Mustafa Osman Ismail, the presidential advisor and former foreign minister, called on Sudan’s youth and students to prepare for a coming war in the case South Sudan does secede early next year. He also lashed out at the ‘West’ accusing it of injustice and aggression. The normally dovish NCP foreign affairs official was quoted by Akhir Lahza, an NISS associated Khartoum paper, but his fiery remarks found considerable attention on the radars of Sudan observers.
Well, with the failure of NCP’s counter-insurgency jihad in mind, a drama well described in al-Mahboub Abd al-Salam’s book on the first 10 years of the Islamic Movement’s rule, I suppose Mr Ismail is stretching his words way beyond what his government and its sympathisers can afford, in military terms, as well as in internal political and international terms.
Mr Ismail I guess is simply freaking out, and understandably so. The Sudanese pound – US dollar exchange rate reached 3.10 last week in Khartoum’s black market. The government, caught off guard, swiftly announced a range of increases in taxes and duties to curb imports and thus save foreign currency. Travellers leaving Sudan are currently allowed a maximum of 2000 Euros, and only on presentation of supporting documents. Internally the NCP is certainly not in immediate danger, but it is surely challenged. Come secession Khartoum’s sharp tongued politicians and activists will surely rub the event in to exhaustion. True or false, the NCP will shoulder the blame of the North-South divorce unassisted.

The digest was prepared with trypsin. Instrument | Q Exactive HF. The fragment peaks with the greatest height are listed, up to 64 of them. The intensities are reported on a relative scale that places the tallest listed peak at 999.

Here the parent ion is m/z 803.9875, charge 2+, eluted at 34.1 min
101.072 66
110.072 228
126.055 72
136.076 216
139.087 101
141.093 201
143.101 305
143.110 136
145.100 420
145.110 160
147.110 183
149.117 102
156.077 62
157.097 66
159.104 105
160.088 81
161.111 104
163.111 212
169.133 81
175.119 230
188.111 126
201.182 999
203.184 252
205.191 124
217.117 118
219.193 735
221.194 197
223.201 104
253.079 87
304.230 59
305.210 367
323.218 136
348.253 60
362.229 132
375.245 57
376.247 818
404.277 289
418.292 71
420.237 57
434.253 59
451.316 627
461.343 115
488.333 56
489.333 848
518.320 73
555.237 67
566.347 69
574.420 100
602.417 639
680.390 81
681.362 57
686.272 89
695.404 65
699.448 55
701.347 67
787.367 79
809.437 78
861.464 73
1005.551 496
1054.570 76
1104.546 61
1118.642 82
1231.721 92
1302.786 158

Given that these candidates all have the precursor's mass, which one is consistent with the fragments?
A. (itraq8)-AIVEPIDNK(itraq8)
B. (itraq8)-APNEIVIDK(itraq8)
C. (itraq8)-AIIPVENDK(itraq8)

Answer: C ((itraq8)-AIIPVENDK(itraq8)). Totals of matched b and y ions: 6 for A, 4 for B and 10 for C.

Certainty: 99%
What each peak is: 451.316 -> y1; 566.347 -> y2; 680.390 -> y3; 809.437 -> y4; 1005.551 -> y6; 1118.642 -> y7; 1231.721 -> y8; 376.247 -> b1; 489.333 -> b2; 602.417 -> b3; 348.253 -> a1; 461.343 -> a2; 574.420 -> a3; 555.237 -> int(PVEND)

To the disappointment of the NCP public opinion in North Sudan has not swallowed the ‘virtues’ of secession as the price for a homogenous Northern state left unmolested. Incapable of curbing the secession drift of the SPLM/A in favour of a hasty re-division of spoils, and equally incapable of effectively manoeuvring beyond the SPLM/A or within it, the NCP is hard pressed to push the blame on the Western table, and claim the ‘nationalist’ highlands. Now, this may have sold well 20 years ago, but at a time when the same NCP is bargaining investment arrangements with UK firms, and demanding cancellation of Sudan’s debts as the price for a smooth secession, apart from openly admitting intelligence cooperation with the ‘satanic’ CIA, I wonder if it is not just too cynical to catch on.
That said, the scare scenario NCP officials are now nourishing, considering the series of controversial war-mongering statements made by Haj Majid Siwar, the sports minister, Kamal Obeid, the information minister, Ali Karti, the foreign affairs minister, and now Mustafa Osman Ismail, the presidential advisor, is the announcement of a price hike in NCP cooperation precipitated by the not so promising outcome of Ali Osman Mohamed Taha’s New York engagements. The NCP is not out to get the SPLM/A and prevent secession, it cannot afford that. It’s out to get the price it deems appropriate for facilitating secession, before it is too late.